As Denmark’s healthcare system confronts an ageing population and the pharmaceutical giants are increasingly challenged by big tech, they are each looking to improve the patient journey.
As the population continues to age, the healthcare system is attempting to balance resources to manage more chronic diseases and illnesses that endure longer in life. Copenhagen’s healthcare system is already confronted with capacity issues. Not only is it difficult to get an appointment with a general practitioner, patients often wait several months to see a specialist. And the challenge is only growing worldwide:
By 2035, it is estimated that the system will lack the 13 million healthcare professionals required to respond to the needs of our demographic shift.
As part of LEO Pharma’s strategy to use technology to meet the needs of the future healthcare system and patient journey, the company launched LEO Innovation Lab in 2015.
“Tech giants are starting to be very interested in health care. They already know the end-user better than we do, so if we do nothing we will become a supplier to the tech giants,” Kristian Hart-Hansen, CEO of LEO Innovation Lab, says.
LEO Innovation Lab has analysed the market trends and technology and based on that launched a new way of thinking about the patient journey of the future.
A journey filled with pain points
The group discovered that the journey for a typical patient with a skin disorder begins with online research to investigate their symptoms prior to seeing a general practitioner.
“In up to 50 per cent of cases, general practitioners misdiagnose skin conditions. This is understandable, given the fact that there are more than 3000 skin diseases, and many of them look very similar”, according to Kristian Hart-Hansen, the CEO of LEO Innovation Lab.
If the GP is not prepared to diagnose the skin condition, the patient is sent to a dermatologist – with a waiting period of up to 5 months.
Within this time-frame, symptoms can change significantly and health outcomes can worsen.
As Hart-Hansen points out:
“Even in dermatology, the misdiagnosis rate is around 10 per cent, as it is a highly complex area of medicine. It can take years for patients to receive the correct diagnosis and this creates frustration to the point where some patients give up because there are so many pain points along their journey to health”.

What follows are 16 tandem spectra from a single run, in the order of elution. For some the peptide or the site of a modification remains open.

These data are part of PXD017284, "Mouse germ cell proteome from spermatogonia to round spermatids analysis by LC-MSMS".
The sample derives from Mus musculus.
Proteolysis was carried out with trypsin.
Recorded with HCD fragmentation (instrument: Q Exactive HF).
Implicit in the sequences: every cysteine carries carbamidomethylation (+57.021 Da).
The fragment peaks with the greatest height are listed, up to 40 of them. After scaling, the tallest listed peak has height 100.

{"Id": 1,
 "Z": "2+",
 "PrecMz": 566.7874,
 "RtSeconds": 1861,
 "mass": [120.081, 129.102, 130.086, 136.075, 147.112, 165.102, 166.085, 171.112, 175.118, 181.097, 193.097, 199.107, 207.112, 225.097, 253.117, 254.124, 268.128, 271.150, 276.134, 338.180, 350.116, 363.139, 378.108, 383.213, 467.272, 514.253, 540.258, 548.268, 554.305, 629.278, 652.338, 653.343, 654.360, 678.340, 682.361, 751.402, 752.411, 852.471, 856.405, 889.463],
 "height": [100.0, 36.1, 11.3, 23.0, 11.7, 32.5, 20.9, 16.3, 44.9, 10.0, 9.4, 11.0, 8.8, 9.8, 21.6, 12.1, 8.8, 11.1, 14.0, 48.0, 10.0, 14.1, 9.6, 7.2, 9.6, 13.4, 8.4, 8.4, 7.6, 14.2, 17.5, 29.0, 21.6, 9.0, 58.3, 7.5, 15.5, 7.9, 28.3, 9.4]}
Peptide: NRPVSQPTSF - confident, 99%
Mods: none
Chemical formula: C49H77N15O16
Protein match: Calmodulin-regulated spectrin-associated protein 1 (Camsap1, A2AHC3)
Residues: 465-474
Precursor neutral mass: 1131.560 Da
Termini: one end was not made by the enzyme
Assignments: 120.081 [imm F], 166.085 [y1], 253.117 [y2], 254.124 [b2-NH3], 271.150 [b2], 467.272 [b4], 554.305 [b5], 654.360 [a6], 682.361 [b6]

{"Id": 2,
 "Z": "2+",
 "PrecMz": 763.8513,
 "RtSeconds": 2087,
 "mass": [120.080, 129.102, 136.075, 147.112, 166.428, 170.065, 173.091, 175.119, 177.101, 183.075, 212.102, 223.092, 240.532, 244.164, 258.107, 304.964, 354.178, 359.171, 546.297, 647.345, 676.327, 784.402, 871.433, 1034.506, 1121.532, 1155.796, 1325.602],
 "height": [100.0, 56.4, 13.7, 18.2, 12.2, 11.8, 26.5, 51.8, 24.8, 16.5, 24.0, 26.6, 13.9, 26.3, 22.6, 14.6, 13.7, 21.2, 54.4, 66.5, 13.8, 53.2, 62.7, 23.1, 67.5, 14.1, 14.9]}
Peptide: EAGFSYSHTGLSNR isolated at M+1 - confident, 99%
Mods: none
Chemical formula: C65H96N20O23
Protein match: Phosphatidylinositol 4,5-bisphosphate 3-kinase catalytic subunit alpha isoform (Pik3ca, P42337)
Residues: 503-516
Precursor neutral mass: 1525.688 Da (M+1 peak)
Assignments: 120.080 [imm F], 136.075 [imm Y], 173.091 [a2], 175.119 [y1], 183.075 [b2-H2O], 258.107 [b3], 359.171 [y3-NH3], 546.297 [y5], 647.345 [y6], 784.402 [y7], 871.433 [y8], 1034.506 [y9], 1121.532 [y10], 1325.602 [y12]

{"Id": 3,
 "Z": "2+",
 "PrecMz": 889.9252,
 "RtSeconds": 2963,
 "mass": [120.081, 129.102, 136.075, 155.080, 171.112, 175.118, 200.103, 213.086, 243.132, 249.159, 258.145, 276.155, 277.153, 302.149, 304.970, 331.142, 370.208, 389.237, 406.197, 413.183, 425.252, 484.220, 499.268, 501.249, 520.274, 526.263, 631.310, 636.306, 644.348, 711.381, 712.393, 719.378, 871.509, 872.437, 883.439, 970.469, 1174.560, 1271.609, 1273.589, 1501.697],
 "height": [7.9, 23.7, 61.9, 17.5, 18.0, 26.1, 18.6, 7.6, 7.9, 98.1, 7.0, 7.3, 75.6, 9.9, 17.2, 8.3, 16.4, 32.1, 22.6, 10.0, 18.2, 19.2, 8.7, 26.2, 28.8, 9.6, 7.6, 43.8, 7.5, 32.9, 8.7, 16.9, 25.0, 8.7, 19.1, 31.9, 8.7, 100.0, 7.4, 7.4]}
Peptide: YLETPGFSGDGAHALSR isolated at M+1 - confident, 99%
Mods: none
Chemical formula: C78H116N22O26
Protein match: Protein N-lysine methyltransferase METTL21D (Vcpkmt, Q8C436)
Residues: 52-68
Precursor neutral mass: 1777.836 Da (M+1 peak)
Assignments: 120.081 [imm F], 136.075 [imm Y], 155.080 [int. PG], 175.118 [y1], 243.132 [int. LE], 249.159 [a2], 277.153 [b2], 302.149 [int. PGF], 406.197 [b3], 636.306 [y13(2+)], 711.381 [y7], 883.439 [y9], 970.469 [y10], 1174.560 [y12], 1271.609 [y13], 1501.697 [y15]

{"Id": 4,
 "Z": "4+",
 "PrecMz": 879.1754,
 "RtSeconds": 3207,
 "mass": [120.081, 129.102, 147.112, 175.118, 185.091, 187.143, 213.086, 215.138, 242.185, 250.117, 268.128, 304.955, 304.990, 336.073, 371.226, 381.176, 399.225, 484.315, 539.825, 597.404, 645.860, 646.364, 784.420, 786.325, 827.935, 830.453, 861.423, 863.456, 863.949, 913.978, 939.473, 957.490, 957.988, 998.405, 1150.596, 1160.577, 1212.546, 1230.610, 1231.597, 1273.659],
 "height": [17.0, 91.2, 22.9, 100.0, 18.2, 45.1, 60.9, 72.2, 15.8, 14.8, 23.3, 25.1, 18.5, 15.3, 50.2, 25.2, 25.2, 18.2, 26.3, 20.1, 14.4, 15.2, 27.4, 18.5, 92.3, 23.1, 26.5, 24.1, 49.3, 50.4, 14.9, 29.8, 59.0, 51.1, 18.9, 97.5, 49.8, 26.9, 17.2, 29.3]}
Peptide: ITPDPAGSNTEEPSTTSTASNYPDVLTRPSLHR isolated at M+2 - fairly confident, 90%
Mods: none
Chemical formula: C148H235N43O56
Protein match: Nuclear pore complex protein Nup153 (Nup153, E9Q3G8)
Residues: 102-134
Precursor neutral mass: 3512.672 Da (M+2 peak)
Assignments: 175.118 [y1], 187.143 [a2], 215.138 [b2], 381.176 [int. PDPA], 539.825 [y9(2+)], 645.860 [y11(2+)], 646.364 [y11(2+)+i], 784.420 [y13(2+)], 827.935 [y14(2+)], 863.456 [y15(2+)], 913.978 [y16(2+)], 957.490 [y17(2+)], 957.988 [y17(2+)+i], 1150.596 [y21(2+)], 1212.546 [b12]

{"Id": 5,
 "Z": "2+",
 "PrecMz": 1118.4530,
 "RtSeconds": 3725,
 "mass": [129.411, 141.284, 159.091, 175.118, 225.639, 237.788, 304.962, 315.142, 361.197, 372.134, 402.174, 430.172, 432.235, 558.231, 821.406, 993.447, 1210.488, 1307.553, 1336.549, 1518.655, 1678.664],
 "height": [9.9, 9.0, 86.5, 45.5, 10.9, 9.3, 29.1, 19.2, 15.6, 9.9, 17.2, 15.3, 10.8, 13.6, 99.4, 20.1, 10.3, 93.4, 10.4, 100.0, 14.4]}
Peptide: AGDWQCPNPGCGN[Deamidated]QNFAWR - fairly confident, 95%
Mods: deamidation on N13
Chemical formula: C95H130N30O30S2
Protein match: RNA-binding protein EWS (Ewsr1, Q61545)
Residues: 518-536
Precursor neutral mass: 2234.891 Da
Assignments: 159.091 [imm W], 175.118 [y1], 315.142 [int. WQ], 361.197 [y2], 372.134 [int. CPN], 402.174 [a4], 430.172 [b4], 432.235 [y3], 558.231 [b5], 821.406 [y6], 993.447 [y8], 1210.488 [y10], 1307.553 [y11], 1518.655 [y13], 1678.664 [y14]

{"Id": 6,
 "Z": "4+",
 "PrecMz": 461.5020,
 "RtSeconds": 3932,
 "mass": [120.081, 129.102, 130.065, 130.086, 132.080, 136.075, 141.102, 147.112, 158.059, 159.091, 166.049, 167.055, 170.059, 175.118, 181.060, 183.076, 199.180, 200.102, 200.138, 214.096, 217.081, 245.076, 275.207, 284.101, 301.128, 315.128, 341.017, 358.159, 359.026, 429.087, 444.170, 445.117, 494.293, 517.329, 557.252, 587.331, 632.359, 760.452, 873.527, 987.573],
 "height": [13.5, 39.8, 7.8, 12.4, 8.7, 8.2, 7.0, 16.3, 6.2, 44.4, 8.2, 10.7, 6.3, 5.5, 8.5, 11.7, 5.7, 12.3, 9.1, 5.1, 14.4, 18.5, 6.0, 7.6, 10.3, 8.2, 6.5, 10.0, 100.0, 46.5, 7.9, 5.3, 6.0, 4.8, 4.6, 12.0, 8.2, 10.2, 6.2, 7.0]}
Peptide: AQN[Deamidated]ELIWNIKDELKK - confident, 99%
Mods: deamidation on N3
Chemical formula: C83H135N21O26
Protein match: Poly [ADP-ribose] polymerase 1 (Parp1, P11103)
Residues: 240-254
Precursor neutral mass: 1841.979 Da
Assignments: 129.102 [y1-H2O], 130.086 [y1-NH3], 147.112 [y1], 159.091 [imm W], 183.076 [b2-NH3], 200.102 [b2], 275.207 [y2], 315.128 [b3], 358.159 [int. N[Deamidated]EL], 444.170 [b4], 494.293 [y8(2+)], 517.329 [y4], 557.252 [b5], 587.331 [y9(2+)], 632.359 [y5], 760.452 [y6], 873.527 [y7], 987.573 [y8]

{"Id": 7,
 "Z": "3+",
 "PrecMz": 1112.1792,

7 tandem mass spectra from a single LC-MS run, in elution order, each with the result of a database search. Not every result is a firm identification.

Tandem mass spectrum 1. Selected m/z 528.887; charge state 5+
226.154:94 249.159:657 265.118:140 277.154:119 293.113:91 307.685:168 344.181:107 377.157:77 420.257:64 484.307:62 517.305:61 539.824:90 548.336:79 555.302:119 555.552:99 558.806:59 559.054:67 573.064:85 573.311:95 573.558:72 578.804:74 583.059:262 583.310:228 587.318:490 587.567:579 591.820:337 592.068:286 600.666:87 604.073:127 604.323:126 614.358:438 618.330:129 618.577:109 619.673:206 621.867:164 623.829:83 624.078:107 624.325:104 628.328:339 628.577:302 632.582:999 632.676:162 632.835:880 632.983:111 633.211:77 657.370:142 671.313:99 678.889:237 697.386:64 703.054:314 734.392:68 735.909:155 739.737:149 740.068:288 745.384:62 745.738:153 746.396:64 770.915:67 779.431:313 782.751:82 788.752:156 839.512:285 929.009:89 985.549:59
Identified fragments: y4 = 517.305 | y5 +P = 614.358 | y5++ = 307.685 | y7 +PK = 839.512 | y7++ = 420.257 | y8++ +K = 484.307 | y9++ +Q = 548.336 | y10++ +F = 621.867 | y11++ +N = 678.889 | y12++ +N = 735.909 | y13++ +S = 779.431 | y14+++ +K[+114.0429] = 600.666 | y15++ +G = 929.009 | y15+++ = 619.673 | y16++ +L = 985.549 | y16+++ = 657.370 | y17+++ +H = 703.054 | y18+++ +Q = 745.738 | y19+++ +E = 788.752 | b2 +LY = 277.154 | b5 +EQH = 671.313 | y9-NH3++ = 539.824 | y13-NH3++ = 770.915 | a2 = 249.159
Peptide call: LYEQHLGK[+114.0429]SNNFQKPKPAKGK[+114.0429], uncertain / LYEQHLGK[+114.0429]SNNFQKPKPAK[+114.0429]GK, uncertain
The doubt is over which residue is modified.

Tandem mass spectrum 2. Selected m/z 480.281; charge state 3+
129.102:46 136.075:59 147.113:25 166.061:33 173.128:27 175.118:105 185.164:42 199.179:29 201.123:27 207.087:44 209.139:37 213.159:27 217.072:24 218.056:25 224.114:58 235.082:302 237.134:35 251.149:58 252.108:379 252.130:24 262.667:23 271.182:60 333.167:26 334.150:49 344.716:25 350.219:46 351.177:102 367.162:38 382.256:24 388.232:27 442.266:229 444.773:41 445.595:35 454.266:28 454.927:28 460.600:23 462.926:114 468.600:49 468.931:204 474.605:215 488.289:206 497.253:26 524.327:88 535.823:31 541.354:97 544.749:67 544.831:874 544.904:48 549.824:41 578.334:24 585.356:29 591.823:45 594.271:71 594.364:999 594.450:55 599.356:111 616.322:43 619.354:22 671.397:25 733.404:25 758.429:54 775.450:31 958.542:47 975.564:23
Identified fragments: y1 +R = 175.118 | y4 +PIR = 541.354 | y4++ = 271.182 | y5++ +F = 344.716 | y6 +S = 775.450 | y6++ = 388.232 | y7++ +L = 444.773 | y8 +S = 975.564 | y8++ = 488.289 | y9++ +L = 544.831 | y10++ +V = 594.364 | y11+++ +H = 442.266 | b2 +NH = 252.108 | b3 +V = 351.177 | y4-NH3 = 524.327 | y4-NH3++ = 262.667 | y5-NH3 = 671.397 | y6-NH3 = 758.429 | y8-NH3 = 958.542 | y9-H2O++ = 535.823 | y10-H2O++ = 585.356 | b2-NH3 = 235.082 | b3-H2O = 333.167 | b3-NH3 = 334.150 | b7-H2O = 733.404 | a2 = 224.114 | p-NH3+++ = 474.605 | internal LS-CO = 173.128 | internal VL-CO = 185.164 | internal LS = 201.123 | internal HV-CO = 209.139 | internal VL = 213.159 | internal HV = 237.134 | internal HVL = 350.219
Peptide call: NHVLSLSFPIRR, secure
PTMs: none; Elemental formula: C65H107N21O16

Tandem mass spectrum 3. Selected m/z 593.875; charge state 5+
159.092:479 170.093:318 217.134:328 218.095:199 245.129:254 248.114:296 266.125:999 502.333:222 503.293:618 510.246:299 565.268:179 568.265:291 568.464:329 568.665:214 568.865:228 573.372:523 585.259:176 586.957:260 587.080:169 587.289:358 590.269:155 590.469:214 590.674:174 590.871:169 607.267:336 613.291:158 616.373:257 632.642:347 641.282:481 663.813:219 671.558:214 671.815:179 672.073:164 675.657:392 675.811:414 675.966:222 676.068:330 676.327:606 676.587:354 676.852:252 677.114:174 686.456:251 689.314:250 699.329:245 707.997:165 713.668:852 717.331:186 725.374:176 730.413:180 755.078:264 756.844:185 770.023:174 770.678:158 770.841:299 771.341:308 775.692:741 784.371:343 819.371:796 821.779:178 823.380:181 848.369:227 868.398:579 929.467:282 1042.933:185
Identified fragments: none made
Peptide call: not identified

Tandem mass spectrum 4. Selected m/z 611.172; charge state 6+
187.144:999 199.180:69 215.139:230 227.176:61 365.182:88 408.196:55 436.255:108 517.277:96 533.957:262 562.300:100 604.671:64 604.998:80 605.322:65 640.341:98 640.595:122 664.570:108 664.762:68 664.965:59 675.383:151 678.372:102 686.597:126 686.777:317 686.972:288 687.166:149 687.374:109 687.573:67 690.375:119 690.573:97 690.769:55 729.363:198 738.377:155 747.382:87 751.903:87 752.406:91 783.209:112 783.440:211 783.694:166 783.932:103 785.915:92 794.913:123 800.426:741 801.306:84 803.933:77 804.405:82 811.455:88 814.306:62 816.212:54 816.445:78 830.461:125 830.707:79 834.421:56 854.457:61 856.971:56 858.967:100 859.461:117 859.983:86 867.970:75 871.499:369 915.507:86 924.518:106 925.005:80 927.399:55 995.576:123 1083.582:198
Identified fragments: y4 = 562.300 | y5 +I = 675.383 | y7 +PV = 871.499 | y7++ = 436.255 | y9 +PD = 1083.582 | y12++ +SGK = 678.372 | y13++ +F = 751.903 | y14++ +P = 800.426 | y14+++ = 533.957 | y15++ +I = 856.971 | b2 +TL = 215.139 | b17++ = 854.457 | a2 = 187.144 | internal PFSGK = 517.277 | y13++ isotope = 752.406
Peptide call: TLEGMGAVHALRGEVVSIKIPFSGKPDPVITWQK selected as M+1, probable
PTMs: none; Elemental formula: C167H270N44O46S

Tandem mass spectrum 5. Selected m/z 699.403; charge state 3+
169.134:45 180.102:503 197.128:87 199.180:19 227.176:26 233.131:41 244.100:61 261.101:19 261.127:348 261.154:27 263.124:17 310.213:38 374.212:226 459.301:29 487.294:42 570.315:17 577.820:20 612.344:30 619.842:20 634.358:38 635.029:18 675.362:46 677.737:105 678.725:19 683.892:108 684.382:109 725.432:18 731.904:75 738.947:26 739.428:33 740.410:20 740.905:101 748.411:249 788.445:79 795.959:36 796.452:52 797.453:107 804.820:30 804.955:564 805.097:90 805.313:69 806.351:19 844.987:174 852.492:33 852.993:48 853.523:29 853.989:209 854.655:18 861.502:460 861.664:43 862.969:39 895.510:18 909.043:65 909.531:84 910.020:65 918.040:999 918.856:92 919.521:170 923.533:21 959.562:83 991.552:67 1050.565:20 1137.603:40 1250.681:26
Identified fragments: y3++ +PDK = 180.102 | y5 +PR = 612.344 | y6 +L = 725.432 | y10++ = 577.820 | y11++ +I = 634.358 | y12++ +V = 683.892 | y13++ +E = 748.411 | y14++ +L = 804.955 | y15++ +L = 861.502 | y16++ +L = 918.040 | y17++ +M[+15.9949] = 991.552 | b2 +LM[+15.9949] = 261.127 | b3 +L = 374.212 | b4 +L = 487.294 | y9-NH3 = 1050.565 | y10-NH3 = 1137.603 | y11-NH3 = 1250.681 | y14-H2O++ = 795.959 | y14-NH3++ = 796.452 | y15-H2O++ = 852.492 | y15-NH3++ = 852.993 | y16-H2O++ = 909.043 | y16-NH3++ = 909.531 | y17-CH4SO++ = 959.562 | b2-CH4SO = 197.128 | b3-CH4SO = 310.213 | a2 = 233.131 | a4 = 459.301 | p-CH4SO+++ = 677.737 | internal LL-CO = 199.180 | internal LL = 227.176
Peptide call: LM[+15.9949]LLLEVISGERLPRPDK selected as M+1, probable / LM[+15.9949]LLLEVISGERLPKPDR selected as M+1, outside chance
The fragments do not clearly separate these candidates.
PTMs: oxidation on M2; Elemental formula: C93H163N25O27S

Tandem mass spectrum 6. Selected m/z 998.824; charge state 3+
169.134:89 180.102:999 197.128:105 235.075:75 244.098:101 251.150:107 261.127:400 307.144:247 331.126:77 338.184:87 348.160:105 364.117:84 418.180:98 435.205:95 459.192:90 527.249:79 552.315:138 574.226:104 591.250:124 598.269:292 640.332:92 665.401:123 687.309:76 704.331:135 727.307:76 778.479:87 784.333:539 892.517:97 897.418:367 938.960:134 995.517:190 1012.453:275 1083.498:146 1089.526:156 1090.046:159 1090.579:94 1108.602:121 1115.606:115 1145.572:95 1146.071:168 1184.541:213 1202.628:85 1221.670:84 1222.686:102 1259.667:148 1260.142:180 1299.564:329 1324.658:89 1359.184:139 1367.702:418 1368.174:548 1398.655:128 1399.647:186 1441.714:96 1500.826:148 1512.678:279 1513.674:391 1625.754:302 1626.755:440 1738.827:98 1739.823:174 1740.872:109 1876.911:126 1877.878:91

The patient journey of the future is personalised
LEO Innovation Lab predicts that we will dispense with this linear path for a technology-enabled journey that enables a diagnosis in several stages.
In Hart-Hansen’s words:
“In the future, the patient journey may start with an app. You will take a picture of the affected area of your skin, and the app will provide a possible diagnosis (e.g. there’s a 92 per cent probability that you have psoriasis, and your best-suited treatment is A, B, and C). These recommendations will be based on real-life data from thousands of other patients with your profile, not just clinical data”.
Expanding on this view, if the diagnosis can’t be confirmed via app, the next step will be telemedicine, where you will be able to talk with experts and send them an image. Healthcare professionals will be able to follow your disease and its development with the data you’ve already fed the app, and you will even be able to get appropriate medication sent directly to your home.
Algorithms and telemedicine will thus make it possible for many people to be diagnosed and treated without moving from their couch:
“We envision that up to 60 per cent will be diagnosed through an app; 20-30 per cent will consult with a doctor through telemedicine; and only 10-20 per cent will need to see their doctor face-to-face”, Hart-Hansen concludes.
Not merely an exercise in cost savings, this journey will provide value to patients. They will be assessed more quickly if they have a common condition, and specialists will have more time for in-person meetings with the small percentage of patients with advanced diagnoses that require their care.
Science fiction or reality?
Moving beyond basic research, LEO Innovation Lab has launched projects and invested in start-ups to support their mission. In fact, the first step in their new journey – an AI-powered app that can recognise skin diseases – is already in progress.
Cautiously optimistic, Hart-Hensen points out that, from a technnical point of view, this can be done:
“We can now identify several diseases to the same degree of accuracy as an experienced specialist (e.g. psoriasis with 92 per cent accuracy). The technology is catching up, but legally we cannot diagnose in this way yet because of regulations and ethics. Only doctors are legally permitted to diagnose”.
In fact, the business has already created an app that can track the development of skin diseases over time, which – with the right legislation and approvals – will also be capable of offering diagnoses. It is currently only available in closed environments to test how it can be applied in clinical settings with medical experts.
Hart-Hansen is confident that there will be “far more” opportunities to use digital technologies in healthcare in the near future:
“We can’t make AI-powered skin diagnosis available to the public yet, but hopefully some years into the future – when the technology is more mature and the legislation is more favourable towards implementing new digital health solutions – we will be able to play a significant role in care delivery and the patient journey”.
Similarly, he does not see the vision of a fully-tech-enabled patient journey as a science fiction dream. New technologies continue to evolve but regulatory barriers need to be addressed for them to fulfill their full potential.
“If we can help doctors get better at diagnosing, it’s already a huge win. The full loop can be done, and that’s the only way to get our healthcare system to cope with this huge pressure that’s on it – and that’s only growing,” he says.